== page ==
Farmers Show High Interest in Cover Crops
Keen interest in cover crops attracted farmers to attend the opening session of the Tools of the Future conference held Monday in Ankeny, Iowa.
“We are seeing huge interest in the use of self-propelled applicators in seeding cover crops in corn,” Rachel Halbach reported during her presentation on cover crops. “A number of farmers who have experimented with this method report a high success rate in getting cover crops established prior to harvest.”
Halbach, who is an agronomist with Hagie Manufacturing, explained that the company has been working with a Gandy Orbit Air 66 series dry box to distribute seed down booms. “We commonly have seen farmers using applicators with a 60-foot boom. However, we have two customers that are using applicators with booms as wide as 90 feet.”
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There are farmer concerns with operating in corn late in the season. “But one Indiana farmer cooperator reported that last season he seeded cover crops in some of the tallest corn he had ever grown and didn’t have any problems,” Halbach pointed out. “Other farmers have noted that they reduced travel speed down to 5 to 6 miles an hour to avoid knocking ears off. Also, we encourage farmers using an applicator to put down seed to add shields and guards to their sprayer to avoid both crop and applicator damage.”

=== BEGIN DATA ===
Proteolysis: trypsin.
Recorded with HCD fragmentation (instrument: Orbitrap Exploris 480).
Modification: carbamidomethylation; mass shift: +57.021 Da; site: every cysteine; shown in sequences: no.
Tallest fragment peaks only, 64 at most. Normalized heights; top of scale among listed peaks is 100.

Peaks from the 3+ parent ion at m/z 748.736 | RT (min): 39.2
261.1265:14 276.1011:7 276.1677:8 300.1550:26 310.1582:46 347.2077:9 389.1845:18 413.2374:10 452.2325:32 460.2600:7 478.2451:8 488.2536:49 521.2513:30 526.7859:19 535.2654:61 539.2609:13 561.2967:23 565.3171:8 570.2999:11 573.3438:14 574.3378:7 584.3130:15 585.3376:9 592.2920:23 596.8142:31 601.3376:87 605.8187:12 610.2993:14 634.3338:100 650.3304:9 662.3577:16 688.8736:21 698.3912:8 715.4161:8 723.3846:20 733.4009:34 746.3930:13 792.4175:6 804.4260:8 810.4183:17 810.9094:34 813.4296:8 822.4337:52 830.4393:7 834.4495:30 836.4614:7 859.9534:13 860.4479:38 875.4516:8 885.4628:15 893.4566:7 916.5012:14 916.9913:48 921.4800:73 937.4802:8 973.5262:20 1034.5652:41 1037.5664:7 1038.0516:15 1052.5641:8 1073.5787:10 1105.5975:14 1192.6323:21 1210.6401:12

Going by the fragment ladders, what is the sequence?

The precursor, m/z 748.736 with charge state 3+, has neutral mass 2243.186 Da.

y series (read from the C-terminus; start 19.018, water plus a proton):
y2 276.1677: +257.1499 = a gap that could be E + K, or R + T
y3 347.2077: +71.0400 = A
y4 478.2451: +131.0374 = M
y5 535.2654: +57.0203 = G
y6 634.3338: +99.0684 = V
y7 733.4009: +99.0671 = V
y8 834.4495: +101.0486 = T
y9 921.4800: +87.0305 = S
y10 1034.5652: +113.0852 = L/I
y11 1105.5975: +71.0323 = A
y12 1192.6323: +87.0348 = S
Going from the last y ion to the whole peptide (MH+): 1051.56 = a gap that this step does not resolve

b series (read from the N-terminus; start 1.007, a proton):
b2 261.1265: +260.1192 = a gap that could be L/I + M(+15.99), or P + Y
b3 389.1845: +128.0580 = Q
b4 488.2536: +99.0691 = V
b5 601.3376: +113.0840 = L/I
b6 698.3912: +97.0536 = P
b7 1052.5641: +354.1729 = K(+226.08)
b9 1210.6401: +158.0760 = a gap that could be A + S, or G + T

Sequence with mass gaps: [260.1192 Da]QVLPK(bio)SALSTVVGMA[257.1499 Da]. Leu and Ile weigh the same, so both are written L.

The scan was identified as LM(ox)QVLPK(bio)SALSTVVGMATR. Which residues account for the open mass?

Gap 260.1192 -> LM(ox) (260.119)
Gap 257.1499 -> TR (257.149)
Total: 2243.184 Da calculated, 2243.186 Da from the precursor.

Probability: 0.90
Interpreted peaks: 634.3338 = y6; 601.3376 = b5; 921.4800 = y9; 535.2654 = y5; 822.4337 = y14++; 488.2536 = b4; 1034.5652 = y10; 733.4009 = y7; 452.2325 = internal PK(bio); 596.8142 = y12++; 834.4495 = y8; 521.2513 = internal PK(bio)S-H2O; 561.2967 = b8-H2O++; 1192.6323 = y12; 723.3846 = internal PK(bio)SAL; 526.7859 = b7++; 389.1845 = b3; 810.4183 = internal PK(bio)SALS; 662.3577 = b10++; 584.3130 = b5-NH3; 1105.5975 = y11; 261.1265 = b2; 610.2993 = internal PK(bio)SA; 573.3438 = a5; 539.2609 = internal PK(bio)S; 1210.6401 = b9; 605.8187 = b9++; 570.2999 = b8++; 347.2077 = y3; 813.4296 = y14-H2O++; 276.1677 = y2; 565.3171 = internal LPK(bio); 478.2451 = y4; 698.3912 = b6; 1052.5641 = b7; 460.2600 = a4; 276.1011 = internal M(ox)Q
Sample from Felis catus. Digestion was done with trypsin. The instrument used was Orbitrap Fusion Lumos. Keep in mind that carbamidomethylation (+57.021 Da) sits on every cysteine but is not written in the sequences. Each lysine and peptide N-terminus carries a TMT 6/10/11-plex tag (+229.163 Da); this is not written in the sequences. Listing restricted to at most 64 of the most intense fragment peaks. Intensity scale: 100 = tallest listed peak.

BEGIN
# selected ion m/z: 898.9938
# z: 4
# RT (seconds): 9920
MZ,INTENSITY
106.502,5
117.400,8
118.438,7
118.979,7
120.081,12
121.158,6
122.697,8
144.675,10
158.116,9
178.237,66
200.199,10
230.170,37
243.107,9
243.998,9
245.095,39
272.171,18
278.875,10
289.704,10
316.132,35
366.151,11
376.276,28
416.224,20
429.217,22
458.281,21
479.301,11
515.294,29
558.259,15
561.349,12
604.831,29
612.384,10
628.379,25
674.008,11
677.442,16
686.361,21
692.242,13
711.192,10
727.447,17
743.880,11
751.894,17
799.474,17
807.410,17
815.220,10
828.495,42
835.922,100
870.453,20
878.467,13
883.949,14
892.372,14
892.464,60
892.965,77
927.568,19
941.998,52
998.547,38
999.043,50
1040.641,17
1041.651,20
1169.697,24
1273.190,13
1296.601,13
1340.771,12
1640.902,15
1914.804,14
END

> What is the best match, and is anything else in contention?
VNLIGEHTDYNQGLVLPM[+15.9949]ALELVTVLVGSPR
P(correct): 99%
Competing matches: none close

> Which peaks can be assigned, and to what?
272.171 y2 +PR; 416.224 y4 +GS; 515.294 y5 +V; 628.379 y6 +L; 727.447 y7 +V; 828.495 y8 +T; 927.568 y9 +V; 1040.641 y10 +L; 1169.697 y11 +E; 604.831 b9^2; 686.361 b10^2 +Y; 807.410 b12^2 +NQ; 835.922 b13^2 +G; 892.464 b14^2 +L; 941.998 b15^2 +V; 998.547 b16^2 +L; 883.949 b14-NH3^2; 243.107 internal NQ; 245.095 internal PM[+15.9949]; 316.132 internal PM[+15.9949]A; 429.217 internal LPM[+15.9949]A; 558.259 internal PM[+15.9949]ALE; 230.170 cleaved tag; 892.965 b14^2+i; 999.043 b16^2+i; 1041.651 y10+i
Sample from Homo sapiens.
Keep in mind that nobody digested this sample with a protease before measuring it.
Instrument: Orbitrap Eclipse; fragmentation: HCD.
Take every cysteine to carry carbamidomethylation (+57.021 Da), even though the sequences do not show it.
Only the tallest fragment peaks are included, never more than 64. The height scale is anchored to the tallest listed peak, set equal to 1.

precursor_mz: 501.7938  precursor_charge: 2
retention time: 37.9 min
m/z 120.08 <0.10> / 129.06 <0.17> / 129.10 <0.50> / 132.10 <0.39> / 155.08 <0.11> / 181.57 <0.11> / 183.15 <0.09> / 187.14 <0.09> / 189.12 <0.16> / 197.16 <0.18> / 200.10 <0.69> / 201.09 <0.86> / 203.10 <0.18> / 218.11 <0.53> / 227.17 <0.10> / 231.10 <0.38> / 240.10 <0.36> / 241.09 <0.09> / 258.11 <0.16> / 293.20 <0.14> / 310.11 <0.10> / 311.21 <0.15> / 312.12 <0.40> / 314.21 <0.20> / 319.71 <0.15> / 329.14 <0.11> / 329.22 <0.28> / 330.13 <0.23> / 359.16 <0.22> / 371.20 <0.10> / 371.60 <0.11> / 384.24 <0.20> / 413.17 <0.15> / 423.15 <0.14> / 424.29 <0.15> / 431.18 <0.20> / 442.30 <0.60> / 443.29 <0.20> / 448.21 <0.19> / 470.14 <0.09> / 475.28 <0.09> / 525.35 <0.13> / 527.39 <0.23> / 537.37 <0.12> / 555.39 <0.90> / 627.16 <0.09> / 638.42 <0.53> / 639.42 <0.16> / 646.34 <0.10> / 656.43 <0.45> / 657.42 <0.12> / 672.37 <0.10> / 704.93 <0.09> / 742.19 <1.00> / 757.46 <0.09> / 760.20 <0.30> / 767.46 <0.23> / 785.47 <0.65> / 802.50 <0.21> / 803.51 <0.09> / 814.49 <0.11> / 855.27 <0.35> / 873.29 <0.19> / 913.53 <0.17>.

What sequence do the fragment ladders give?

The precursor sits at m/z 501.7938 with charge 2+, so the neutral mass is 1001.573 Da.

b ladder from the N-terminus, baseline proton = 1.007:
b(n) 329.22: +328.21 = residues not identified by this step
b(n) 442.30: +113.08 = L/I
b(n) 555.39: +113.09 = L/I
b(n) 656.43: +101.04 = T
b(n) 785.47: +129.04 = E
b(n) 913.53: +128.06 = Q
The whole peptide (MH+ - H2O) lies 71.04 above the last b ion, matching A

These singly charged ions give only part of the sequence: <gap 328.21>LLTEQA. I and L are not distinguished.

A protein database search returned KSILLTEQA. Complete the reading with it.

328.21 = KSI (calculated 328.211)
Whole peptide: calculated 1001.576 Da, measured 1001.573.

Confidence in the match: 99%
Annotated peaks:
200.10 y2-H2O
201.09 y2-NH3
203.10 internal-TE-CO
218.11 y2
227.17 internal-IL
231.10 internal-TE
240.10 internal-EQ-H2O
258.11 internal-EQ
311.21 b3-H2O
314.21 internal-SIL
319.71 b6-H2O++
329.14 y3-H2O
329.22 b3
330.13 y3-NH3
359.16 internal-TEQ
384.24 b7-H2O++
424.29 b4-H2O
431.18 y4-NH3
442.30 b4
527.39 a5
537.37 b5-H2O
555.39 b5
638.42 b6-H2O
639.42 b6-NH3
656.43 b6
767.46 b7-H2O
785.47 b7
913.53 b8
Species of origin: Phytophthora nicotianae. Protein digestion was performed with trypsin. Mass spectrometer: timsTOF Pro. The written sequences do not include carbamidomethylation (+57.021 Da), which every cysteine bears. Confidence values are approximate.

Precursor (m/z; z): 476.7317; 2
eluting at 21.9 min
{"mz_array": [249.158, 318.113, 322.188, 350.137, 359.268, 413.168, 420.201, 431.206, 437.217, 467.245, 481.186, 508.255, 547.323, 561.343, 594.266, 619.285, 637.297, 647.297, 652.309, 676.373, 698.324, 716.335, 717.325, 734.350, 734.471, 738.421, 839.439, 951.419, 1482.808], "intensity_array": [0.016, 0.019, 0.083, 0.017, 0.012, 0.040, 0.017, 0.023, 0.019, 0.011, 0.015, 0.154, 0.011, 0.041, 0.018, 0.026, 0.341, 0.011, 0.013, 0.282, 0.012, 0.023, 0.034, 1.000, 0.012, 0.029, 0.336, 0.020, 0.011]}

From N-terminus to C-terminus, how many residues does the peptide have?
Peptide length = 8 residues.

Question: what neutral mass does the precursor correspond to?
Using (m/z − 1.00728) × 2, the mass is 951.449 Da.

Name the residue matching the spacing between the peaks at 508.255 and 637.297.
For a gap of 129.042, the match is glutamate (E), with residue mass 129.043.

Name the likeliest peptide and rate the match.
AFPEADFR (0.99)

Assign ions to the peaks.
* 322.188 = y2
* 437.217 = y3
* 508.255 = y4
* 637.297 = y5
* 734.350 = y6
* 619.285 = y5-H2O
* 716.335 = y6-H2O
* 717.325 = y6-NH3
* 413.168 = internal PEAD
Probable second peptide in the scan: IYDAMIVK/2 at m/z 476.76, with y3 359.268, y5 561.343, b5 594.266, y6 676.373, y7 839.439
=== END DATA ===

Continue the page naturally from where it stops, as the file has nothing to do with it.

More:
Cover Crop Boosts Corn Yields
A Wellman, Iowa, farmer’s belief in cover crops is based on the huge yield advantage the practice delivers. Steve Berger now plants cover crops on 100% of his acres with the purpose of improving soil structure as well as boosting yields. “Farmers find that aspect of cover crops surprising . . . that they boost yields,” Berger told the audience attending Successful Farming magazine's Tools of the Future conference held Monday in Ankeny, Iowa.
“But cover crops have definitely contributed to our corn yields.” Berger reports yields as high as 260 bushels per acre in fields covered with cereal rye. “To reach such yields, you must pay a lot of attention to your planter’s adjustments. It is crucial your planter is operating at peak performance and is adjusted to operate in a cover crop,” Berger adds. “Also, nitrogen management is important as well. You never want the crop shorted on nitrogen. You want plenty of nitrogen on the field surface to get corn off to a good start in the spring.”
Berger reported to the Tools of the Future crowd that he has seen the organic matter content of his fields steadily increase because of the use of cover crops. “We see a little less than a .1% increase in organic matter each yield due to cover crops,” he added.